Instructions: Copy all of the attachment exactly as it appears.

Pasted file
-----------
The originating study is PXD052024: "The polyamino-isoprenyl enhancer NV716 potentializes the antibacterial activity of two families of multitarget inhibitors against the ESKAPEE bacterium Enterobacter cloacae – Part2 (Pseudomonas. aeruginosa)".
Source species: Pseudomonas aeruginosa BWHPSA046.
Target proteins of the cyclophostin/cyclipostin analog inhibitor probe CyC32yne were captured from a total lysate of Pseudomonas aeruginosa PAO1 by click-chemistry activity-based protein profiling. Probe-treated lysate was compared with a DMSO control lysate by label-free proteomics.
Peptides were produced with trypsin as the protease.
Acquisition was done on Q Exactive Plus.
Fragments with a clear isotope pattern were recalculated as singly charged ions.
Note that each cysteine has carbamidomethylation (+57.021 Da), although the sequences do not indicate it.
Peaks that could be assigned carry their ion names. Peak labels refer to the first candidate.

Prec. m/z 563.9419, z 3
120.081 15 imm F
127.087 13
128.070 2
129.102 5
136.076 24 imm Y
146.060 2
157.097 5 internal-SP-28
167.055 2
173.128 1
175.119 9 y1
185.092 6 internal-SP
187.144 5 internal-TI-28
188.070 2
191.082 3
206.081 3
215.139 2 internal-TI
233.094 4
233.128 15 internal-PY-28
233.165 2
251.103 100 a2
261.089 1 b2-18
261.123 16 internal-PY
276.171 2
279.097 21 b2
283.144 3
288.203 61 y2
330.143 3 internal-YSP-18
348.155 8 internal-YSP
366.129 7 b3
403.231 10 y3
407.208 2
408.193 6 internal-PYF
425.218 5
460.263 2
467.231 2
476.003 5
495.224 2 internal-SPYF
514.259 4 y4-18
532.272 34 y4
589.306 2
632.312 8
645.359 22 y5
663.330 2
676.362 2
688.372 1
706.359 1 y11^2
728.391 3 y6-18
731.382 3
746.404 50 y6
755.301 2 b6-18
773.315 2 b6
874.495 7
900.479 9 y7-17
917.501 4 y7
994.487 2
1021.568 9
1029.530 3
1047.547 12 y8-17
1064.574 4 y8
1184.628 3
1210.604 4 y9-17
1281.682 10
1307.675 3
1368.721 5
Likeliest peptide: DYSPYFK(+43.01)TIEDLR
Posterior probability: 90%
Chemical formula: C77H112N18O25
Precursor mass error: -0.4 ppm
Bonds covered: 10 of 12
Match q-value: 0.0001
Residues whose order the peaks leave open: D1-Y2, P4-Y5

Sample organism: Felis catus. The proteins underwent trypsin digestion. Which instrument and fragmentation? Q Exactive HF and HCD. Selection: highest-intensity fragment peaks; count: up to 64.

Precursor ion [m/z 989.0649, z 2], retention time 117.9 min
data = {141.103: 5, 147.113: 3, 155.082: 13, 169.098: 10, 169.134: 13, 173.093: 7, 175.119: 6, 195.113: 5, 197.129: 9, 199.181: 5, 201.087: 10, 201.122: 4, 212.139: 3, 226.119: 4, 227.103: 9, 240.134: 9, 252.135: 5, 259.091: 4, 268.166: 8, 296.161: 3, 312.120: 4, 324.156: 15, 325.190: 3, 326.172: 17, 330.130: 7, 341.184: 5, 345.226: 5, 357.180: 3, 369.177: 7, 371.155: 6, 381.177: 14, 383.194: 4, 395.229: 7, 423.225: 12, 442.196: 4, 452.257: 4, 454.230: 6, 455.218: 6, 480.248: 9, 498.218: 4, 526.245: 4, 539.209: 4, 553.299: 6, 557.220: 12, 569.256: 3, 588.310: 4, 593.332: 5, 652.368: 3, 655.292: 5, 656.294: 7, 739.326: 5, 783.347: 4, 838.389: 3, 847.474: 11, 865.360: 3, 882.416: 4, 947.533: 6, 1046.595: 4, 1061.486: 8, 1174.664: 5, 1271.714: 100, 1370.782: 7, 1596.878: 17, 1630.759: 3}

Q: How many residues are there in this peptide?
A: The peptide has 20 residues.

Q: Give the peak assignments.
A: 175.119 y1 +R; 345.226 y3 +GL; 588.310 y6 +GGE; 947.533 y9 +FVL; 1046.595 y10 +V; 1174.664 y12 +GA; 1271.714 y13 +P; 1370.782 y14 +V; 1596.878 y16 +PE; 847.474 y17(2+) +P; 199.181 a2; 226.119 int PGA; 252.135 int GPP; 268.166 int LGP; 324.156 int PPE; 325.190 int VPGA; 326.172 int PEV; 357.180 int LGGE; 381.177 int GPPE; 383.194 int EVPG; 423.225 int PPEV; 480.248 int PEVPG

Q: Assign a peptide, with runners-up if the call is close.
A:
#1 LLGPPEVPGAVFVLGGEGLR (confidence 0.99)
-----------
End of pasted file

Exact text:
The originating study is PXD052024: "The polyamino-isoprenyl enhancer NV716 potentializes the antibacterial activity of two families of multitarget inhibitors against the ESKAPEE bacterium Enterobacter cloacae – Part2 (Pseudomonas. aeruginosa)".
Source species: Pseudomonas aeruginosa BWHPSA046.
Target proteins of the cyclophostin/cyclipostin analog inhibitor probe CyC32yne were captured from a total lysate of Pseudomonas aeruginosa PAO1 by click-chemistry activity-based protein profiling. Probe-treated lysate was compared with a DMSO control lysate by label-free proteomics.
Peptides were produced with trypsin as the protease.
Acquisition was done on Q Exactive Plus.
Fragments with a clear isotope pattern were recalculated as singly charged ions.
Note that each cysteine has carbamidomethylation (+57.021 Da), although the sequences do not indicate it.
Peaks that could be assigned carry their ion names. Peak labels refer to the first candidate.

Prec. m/z 563.9419, z 3
120.081 15 imm F
127.087 13
128.070 2
129.102 5
136.076 24 imm Y
146.060 2
157.097 5 internal-SP-28
167.055 2
173.128 1
175.119 9 y1
185.092 6 internal-SP
187.144 5 internal-TI-28
188.070 2
191.082 3
206.081 3
215.139 2 internal-TI
233.094 4
233.128 15 internal-PY-28
233.165 2
251.103 100 a2
261.089 1 b2-18
261.123 16 internal-PY
276.171 2
279.097 21 b2
283.144 3
288.203 61 y2
330.143 3 internal-YSP-18
348.155 8 internal-YSP
366.129 7 b3
403.231 10 y3
407.208 2
408.193 6 internal-PYF
425.218 5
460.263 2
467.231 2
476.003 5
495.224 2 internal-SPYF
514.259 4 y4-18
532.272 34 y4
589.306 2
632.312 8
645.359 22 y5
663.330 2
676.362 2
688.372 1
706.359 1 y11^2
728.391 3 y6-18
731.382 3
746.404 50 y6
755.301 2 b6-18
773.315 2 b6
874.495 7
900.479 9 y7-17
917.501 4 y7
994.487 2
1021.568 9
1029.530 3
1047.547 12 y8-17
1064.574 4 y8
1184.628 3
1210.604 4 y9-17
1281.682 10
1307.675 3
1368.721 5
Likeliest peptide: DYSPYFK(+43.01)TIEDLR
Posterior probability: 90%
Chemical formula: C77H112N18O25
Precursor mass error: -0.4 ppm
Bonds covered: 10 of 12
Match q-value: 0.0001
Residues whose order the peaks leave open: D1-Y2, P4-Y5

Sample organism: Felis catus. The proteins underwent trypsin digestion. Which instrument and fragmentation? Q Exactive HF and HCD. Selection: highest-intensity fragment peaks; count: up to 64.

Precursor ion [m/z 989.0649, z 2], retention time 117.9 min
data = {141.103: 5, 147.113: 3, 155.082: 13, 169.098: 10, 169.134: 13, 173.093: 7, 175.119: 6, 195.113: 5, 197.129: 9, 199.181: 5, 201.087: 10, 201.122: 4, 212.139: 3, 226.119: 4, 227.103: 9, 240.134: 9, 252.135: 5, 259.091: 4, 268.166: 8, 296.161: 3, 312.120: 4, 324.156: 15, 325.190: 3, 326.172: 17, 330.130: 7, 341.184: 5, 345.226: 5, 357.180: 3, 369.177: 7, 371.155: 6, 381.177: 14, 383.194: 4, 395.229: 7, 423.225: 12, 442.196: 4, 452.257: 4, 454.230: 6, 455.218: 6, 480.248: 9, 498.218: 4, 526.245: 4, 539.209: 4, 553.299: 6, 557.220: 12, 569.256: 3, 588.310: 4, 593.332: 5, 652.368: 3, 655.292: 5, 656.294: 7, 739.326: 5, 783.347: 4, 838.389: 3, 847.474: 11, 865.360: 3, 882.416: 4, 947.533: 6, 1046.595: 4, 1061.486: 8, 1174.664: 5, 1271.714: 100, 1370.782: 7, 1596.878: 17, 1630.759: 3}

Q: How many residues are there in this peptide?
A: The peptide has 20 residues.

Q: Give the peak assignments.
A: 175.119 y1 +R; 345.226 y3 +GL; 588.310 y6 +GGE; 947.533 y9 +FVL; 1046.595 y10 +V; 1174.664 y12 +GA; 1271.714 y13 +P; 1370.782 y14 +V; 1596.878 y16 +PE; 847.474 y17(2+) +P; 199.181 a2; 226.119 int PGA; 252.135 int GPP; 268.166 int LGP; 324.156 int PPE; 325.190 int VPGA; 326.172 int PEV; 357.180 int LGGE; 381.177 int GPPE; 383.194 int EVPG; 423.225 int PPEV; 480.248 int PEVPG

Q: Assign a peptide, with runners-up if the call is close.
A:
#1 LLGPPEVPGAVFVLGGEGLR (confidence 0.99)